Voices In Wartime

Poem of the Week

The Poem in Time of War

Sherman Pearl

should wake the city shouting EXTRA! EXTRA!
then whisper the story behind the story
like a conspirator.It should be short, stirring
as the president's call to arms;
soft enough for a flag at half-mast;
strong enough to stiffen the bereaved;
spacious enough to serve as a body bag.

The poem should carry the news that men
die miserably for lack of.It is
a brief on behalf of the living, a paper megaphone
for the voices of the dead.It must be
the world's last will and testament, a listing
of what will be left.It steals from forebears:
Sassoon's doomed diary and Auden's call to love.

The poem would be a prescription for healing
but who could read such a scrawl?...or a bandage
over the wounds, except that blood
tends to obliterate words.
Maybe all the war poems could be sewn together
into a vast thick quilt we'd pull around
our shoulders; might warm us on nights like this.

Sherman Pearl is the co-founder of Los Angeles Poetry Festival, co-editor of CQ (California Quarterly), author of three published collections of poetry, and winner of several major awards including National Writers Union's 2002 poetry competition. He is also featured in the film, Voices in Wartime.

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Excerpt from an Interview with Chris Hedges

How does fear enter into the equation when you're in combat?

It's a constant battle against fear. There are always times when fear wins. Courage is not a state. Courage is an act. And I think one of the reasons that those who carry out what we would define as courageous acts are often very reticent to speak about it afterwards is because they're not completely sure they could do it again.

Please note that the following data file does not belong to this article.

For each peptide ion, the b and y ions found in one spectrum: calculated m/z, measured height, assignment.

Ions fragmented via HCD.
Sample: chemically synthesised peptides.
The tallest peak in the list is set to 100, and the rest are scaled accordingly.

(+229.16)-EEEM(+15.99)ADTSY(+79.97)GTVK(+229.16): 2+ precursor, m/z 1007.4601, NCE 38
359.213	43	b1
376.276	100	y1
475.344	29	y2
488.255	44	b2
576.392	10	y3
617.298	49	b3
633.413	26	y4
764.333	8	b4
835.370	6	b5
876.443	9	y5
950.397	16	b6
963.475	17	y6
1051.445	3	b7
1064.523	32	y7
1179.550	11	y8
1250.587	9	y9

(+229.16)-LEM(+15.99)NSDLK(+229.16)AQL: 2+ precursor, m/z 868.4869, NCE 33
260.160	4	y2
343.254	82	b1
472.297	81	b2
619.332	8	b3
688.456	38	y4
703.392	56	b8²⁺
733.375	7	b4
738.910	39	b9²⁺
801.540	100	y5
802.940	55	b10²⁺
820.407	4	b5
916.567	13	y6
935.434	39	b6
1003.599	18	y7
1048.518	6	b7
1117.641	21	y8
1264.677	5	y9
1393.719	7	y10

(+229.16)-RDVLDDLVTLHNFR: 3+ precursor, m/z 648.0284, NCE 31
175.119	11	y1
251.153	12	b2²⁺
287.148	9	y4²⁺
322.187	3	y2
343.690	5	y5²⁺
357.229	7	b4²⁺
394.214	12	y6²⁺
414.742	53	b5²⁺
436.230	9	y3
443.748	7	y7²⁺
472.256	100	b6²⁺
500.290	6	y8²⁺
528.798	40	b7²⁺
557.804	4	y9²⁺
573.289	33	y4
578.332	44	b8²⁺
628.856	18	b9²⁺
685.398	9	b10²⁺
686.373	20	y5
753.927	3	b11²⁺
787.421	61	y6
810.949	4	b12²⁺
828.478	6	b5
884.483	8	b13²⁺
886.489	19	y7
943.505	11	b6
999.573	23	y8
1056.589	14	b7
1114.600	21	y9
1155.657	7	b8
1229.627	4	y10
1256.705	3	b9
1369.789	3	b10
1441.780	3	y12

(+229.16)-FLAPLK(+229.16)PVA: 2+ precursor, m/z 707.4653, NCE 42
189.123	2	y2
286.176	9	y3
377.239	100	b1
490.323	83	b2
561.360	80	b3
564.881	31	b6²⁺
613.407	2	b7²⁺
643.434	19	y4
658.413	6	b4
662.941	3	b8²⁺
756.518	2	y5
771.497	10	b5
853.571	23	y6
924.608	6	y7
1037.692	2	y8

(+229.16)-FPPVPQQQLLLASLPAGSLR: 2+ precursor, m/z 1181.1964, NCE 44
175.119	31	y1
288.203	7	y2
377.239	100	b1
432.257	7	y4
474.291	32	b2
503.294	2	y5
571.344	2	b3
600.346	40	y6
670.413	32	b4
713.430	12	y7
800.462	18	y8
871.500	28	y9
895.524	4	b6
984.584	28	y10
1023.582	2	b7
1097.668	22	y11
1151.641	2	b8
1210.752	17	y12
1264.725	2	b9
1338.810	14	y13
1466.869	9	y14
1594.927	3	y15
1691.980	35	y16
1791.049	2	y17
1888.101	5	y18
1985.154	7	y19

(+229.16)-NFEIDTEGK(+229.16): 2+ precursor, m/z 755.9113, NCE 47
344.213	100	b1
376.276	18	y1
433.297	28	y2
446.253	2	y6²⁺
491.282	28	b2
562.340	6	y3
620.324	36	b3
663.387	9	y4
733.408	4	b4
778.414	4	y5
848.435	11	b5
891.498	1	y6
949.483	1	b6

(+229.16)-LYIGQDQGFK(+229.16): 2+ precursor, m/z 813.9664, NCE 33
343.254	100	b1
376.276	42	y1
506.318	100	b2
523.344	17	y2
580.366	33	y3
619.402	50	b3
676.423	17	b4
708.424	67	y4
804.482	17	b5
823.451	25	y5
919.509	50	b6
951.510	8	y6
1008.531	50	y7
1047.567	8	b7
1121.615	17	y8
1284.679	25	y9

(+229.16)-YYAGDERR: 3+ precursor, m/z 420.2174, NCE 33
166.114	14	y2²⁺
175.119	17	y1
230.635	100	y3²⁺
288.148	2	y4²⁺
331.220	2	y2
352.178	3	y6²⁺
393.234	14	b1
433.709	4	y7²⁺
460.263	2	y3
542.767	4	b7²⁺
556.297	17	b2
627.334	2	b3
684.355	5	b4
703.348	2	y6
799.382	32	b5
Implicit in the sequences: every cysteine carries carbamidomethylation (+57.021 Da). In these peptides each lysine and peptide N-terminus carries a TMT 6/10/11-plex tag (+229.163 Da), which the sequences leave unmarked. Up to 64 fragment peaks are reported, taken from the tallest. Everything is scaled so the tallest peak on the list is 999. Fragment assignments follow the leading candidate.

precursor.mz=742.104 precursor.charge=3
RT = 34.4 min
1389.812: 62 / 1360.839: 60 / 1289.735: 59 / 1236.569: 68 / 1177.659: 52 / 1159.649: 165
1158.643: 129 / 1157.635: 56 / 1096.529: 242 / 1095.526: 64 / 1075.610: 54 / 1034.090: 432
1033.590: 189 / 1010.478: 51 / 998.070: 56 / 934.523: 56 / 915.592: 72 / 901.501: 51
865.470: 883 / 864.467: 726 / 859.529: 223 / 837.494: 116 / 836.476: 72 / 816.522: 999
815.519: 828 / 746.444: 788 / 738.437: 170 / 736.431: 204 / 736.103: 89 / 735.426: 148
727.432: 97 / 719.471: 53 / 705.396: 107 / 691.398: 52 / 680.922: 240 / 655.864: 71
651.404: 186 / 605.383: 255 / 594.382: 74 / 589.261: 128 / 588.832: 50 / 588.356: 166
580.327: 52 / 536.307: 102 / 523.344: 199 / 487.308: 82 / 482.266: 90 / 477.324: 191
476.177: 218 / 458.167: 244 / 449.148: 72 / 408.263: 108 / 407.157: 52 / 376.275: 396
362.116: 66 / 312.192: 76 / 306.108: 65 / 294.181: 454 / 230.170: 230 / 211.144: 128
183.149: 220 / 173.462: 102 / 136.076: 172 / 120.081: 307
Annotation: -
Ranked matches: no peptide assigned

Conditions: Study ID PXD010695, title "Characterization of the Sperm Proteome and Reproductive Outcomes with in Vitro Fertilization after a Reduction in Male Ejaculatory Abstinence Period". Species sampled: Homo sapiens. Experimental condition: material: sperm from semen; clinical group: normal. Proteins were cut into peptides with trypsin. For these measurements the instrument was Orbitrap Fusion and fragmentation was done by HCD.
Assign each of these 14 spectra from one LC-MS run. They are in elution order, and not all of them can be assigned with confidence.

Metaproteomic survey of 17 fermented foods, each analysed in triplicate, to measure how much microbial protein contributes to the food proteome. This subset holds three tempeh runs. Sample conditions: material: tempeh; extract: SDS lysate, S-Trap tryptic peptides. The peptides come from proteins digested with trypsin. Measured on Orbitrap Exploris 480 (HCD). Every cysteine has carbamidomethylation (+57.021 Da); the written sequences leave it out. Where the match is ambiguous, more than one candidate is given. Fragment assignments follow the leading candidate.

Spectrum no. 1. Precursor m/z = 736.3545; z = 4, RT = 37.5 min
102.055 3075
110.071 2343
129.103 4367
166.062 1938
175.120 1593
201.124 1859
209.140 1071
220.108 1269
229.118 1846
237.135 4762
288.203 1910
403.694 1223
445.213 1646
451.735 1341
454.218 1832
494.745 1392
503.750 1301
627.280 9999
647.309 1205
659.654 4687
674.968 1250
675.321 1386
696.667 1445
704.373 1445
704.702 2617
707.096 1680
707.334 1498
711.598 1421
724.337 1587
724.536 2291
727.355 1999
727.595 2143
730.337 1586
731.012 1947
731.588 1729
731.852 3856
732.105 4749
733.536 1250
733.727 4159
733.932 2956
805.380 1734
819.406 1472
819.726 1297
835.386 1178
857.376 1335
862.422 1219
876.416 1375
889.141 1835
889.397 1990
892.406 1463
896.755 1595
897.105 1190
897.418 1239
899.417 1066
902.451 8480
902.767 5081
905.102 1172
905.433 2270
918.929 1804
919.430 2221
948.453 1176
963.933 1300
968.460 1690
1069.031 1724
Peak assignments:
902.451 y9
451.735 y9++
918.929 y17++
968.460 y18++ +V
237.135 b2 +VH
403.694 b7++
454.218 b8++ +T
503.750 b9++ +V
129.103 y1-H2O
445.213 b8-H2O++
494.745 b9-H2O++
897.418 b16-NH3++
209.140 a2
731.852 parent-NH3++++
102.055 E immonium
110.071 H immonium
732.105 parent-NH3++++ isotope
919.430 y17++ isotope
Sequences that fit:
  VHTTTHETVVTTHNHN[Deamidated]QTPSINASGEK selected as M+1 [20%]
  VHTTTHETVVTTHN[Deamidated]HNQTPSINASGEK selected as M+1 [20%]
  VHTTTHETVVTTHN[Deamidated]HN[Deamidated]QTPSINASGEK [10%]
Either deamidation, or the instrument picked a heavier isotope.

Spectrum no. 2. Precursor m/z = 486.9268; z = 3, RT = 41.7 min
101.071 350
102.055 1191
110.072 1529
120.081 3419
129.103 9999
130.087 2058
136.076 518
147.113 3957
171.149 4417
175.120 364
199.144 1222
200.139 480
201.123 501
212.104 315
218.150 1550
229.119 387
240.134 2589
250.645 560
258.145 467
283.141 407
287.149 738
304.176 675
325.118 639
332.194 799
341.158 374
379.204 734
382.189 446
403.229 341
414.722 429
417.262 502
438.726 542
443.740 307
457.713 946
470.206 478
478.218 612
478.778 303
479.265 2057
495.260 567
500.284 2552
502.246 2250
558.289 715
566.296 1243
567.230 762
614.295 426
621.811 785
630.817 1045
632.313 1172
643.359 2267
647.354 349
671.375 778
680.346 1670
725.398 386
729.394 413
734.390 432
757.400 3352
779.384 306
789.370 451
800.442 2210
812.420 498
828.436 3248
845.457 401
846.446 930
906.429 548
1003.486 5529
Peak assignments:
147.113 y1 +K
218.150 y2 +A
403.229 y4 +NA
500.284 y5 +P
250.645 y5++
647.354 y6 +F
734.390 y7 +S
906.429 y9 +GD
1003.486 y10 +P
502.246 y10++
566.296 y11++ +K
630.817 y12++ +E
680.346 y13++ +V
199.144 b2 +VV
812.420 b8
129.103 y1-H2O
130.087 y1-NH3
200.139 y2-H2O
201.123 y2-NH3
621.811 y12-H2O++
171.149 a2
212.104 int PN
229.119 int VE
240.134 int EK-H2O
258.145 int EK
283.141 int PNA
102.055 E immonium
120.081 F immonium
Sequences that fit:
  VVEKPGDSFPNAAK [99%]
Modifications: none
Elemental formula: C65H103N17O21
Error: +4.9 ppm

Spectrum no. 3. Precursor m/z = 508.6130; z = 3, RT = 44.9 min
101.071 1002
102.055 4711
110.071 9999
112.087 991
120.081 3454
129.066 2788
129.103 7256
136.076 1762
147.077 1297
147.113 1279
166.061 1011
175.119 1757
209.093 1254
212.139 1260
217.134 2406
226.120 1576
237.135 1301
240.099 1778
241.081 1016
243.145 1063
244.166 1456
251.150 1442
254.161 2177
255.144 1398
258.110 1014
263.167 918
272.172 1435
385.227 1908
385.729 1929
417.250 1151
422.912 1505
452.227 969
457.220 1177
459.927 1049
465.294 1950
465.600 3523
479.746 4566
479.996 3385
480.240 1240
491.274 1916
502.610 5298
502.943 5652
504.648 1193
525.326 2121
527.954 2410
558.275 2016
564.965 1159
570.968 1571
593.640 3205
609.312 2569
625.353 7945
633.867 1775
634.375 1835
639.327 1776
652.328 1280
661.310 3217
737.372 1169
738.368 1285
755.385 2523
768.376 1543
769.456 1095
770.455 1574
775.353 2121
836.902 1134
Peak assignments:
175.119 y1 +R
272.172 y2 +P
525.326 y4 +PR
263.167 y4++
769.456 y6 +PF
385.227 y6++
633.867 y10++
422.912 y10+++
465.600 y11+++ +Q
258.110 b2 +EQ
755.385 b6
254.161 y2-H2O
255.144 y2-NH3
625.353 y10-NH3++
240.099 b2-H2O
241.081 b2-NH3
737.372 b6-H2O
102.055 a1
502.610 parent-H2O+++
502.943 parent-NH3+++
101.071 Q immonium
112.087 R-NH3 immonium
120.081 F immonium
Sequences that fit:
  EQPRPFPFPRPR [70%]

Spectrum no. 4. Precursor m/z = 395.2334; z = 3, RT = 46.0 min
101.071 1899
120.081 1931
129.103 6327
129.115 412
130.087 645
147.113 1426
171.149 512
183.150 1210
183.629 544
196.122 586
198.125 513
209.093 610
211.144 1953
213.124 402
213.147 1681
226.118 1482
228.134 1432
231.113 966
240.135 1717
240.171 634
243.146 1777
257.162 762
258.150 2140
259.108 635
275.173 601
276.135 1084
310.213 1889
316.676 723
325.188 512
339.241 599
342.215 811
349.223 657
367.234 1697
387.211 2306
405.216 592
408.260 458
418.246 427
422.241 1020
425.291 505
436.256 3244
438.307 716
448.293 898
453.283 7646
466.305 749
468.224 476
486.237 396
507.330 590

One has to remember that the landscape of war has a narcotic effect on those that are caught up in it. I mean, indeed, I think war is probably the most potent narcotic invented by humankind. And Michael Herr got it right in Dispatches. War is like a drug trip. You have the adrenaline highs. You have, because of a loss of sleep and the almost incomprehensible images that are pounded into your brain, you can become almost zombie-like.

You've seen soldiers almost switch on to autopilot because of a combination of exhaustion and stress, so that when you do acts in combat it's not at the same level of consciousness that you have when you're not in combat. Because of that landscape of the grotesque, because of that heightened fear, because of that rush of adrenaline, because of that utter exhaustion. War can be an almost out of body experience.

Read the complete interview The Experience of Combat

Chris Hedges is a New York Times war correspondent with fifteen years of experience in places such as El Salvador, Kosovo, and the Persian Gulf. He shared in a 2002 Pulitzer Prize for coverage of global terrorism. He is featured in the film Voices in Wartime.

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